Hello Allen Pope. One thing that I don't see in this article on Inflation is the comparison with Global Currencies. Do you trade Forex? Have you studied Currency Pairs and see how they change in value against the Dollar? Just looking at the Dollar I think is nearsighted. The other thing is your using the term Devaluation. The majority of my Real Estate is in Brazil. Outside of the USA it is the thing to do when you wake up in the morning to look at how much that countries currency Increased or Devalued against the Dollar overnight. Overnight Risk is the greatest Risk for a Trader. Devaluation of the Currencies is a common term in all Foreign Countries. The third thing I have seen is that no one is pointing out the History of other Countries doing what "The Fed" is doing. Japan has been doing this for 21 years? What did it get them is a good discussion to start. The last thing is the Monetarists think that when you print money the value goes down and things like Gold go up...the end result is Hyper Inflation. Have you ever been through a period of Hyper Inflation? That is when the Currency Devalues every day for many months at a certain rate. Then, one day the "Fed" or Central Bank says that they are Devaluing that Currency by a certain amount, say, 50%. Then, you know you have trouble in River City. That is usually the time that they say the Currency you are holding is to be converted 2 for 1 with a new Currency. Pesos go to Reals or Old Reals go to New Reals etc. At that point everyone is on notice that the Debt cannot be paid and their Currency is going down the tubes until one morning you wake up like we did in Brazil and they Close the Banks to keep the Country from declaring Bankruptcy. The Central Bank told the President it was that or the Cruzeiro was going to "Deflate" 5000% the next day. People that could were buying "Hard Assets" which for poor people was refrigerators, washers, cars, furniture etc. that they could Sell after the reajustment of the Currency situation. Presidente Color at that time seized all Bank Accounts and issued Bonds at 3% to be Cashed after 3 years with the new Currency or Reals. He allowed certain "Essential Businesses" to draw from their accounts to pay salaries. I had my money in a joint account with a lady over 55 and we were able to withdraw all of our money in the new Currency. I have been through this in Chile and Argentina and in those countries it was Military Dictatorship time and there was Martial Law and then strict Curfews each night. Martin Armstrong with his extensive study of the History of World Currencies says that the changes will happen quickly for us, when they happen. That concerns the raising of Interest rates. He also points out that the other Countries like in the European Union are printing more money than we are and that keeps the value of the Dollar from Inflating the way you are talking about it. The Search for a Safe Haven is Not Government Bonds. You have to do a study of the History of Countries that have gone through the similar situation that we are going through to see what was the outcome in their similar efforts...like Japan.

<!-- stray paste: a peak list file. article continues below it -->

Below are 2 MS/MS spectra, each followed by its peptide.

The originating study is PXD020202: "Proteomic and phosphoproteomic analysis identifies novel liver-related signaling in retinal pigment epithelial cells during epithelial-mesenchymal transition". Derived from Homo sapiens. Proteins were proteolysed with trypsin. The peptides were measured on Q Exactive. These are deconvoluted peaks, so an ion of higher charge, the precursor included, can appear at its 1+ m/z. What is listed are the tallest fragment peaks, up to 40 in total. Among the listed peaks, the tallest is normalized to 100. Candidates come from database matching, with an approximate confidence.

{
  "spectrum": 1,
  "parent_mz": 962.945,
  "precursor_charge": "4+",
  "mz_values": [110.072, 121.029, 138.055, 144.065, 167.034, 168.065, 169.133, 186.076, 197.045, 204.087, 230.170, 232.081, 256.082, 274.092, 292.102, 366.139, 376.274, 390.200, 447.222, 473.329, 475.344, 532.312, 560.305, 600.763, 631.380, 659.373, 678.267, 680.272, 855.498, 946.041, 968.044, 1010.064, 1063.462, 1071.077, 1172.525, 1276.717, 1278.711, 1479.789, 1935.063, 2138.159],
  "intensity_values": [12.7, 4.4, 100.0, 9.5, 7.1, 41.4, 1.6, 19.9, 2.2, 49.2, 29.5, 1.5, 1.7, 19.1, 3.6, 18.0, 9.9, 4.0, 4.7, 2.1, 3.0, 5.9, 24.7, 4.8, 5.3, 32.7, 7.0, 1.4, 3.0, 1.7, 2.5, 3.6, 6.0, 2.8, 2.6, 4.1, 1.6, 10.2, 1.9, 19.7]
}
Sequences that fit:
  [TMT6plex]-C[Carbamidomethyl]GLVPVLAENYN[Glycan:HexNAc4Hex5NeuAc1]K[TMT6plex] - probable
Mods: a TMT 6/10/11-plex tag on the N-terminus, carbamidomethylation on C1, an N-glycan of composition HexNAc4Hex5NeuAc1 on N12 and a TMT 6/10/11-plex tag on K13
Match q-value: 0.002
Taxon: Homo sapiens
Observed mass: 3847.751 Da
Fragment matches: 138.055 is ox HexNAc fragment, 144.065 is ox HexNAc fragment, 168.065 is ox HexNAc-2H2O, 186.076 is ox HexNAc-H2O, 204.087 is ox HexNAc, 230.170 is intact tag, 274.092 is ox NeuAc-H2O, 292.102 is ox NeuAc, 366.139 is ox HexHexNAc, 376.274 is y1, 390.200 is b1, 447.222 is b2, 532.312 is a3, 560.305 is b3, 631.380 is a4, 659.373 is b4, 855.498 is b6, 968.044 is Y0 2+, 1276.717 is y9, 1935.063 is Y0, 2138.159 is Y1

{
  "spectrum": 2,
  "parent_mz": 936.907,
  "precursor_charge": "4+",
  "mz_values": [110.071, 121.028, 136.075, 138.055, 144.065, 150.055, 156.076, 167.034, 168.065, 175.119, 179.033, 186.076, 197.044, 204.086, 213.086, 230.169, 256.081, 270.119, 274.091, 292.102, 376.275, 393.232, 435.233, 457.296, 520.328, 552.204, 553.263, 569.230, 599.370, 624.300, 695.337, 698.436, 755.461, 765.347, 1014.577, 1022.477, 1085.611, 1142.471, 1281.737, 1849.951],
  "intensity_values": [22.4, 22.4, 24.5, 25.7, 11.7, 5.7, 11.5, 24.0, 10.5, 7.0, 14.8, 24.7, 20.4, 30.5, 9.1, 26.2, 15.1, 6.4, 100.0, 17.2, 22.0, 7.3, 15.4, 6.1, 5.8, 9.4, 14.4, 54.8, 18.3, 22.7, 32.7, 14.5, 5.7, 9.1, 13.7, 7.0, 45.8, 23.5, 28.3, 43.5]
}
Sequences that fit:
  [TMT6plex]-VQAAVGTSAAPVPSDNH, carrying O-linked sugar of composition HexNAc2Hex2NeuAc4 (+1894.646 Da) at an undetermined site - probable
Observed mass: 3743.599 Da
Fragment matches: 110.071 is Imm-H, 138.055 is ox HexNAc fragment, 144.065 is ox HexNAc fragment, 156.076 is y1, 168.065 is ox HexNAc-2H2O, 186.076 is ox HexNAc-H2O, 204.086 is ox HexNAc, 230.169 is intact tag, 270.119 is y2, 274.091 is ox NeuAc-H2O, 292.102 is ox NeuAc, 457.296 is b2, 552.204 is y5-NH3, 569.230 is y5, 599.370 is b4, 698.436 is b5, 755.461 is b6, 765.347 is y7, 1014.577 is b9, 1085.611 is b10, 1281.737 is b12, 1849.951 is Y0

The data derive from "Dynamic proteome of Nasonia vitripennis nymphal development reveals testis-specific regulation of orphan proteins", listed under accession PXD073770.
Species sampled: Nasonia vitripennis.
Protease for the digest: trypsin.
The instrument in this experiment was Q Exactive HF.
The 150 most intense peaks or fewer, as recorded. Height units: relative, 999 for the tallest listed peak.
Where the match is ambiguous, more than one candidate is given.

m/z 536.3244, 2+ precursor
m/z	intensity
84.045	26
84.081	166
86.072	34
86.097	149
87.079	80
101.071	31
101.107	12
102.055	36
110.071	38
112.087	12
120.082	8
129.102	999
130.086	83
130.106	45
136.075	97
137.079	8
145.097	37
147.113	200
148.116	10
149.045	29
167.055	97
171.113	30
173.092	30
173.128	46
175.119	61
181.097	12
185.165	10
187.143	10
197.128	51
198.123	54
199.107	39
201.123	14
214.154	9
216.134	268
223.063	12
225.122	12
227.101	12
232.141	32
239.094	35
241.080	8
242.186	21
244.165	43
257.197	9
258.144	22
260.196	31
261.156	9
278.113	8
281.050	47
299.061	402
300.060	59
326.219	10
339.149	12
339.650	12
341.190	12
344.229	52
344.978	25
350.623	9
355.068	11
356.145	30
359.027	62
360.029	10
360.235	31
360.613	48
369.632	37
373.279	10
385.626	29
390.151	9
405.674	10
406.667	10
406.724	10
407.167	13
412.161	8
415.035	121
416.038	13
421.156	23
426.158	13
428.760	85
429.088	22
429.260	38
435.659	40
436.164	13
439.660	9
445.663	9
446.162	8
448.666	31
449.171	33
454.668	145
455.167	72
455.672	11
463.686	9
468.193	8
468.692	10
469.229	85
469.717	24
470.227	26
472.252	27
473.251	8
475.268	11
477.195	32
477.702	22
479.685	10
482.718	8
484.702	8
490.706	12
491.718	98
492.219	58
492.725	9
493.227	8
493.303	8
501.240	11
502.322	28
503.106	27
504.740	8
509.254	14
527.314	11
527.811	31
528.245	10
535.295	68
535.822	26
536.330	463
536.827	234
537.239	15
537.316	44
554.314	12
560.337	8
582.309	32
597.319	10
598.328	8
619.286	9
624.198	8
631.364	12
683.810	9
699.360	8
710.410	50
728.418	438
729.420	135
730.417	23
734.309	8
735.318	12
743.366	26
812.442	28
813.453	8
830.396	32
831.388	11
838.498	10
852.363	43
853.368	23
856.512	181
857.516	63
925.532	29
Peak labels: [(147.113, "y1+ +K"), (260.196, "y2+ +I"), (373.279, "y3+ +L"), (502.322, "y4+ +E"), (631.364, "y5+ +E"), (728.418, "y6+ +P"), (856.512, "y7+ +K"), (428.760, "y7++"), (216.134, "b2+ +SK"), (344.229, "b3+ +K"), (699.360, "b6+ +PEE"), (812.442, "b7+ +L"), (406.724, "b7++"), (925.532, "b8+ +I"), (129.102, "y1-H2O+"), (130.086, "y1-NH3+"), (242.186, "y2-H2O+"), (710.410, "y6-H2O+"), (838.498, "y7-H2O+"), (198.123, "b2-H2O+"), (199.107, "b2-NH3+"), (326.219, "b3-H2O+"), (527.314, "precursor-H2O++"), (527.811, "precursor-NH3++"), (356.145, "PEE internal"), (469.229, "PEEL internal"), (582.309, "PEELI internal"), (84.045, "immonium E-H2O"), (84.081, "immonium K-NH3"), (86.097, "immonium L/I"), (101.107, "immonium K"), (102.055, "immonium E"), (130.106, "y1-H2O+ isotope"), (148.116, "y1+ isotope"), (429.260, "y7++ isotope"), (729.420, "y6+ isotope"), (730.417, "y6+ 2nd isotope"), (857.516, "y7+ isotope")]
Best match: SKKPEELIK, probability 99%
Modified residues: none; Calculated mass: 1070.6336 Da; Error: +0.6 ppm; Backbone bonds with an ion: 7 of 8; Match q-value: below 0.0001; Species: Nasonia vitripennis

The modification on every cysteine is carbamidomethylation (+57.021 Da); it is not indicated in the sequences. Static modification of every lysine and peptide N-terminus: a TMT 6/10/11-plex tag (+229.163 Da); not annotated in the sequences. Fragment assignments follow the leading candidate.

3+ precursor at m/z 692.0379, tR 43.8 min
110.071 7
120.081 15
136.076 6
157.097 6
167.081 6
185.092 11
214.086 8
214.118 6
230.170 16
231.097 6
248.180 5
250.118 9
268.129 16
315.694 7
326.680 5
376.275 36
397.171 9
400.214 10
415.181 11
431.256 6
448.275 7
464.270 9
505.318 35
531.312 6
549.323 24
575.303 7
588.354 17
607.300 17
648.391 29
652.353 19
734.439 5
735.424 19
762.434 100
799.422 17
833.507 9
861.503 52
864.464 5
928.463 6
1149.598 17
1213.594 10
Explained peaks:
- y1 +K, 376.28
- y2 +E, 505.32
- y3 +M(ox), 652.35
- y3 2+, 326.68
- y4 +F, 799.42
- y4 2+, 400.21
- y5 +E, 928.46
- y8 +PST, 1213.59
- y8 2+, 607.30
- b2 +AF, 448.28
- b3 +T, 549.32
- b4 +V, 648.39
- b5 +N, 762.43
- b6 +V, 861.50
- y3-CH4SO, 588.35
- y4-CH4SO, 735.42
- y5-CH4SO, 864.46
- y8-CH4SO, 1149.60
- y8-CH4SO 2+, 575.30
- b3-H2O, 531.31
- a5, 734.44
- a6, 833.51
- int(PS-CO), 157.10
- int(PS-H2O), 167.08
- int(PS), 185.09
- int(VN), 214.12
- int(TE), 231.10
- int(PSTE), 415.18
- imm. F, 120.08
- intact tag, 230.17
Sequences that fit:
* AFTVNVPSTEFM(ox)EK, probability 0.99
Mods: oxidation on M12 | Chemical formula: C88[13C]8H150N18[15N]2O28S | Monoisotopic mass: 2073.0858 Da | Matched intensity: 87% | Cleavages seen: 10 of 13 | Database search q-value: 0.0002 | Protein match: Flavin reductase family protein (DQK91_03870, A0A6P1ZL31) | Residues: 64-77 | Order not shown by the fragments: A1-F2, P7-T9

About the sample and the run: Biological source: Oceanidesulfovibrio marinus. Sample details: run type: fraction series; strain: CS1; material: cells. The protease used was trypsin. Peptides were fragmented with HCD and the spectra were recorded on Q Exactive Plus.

James Mauck Rental Property Investor from Portland, OR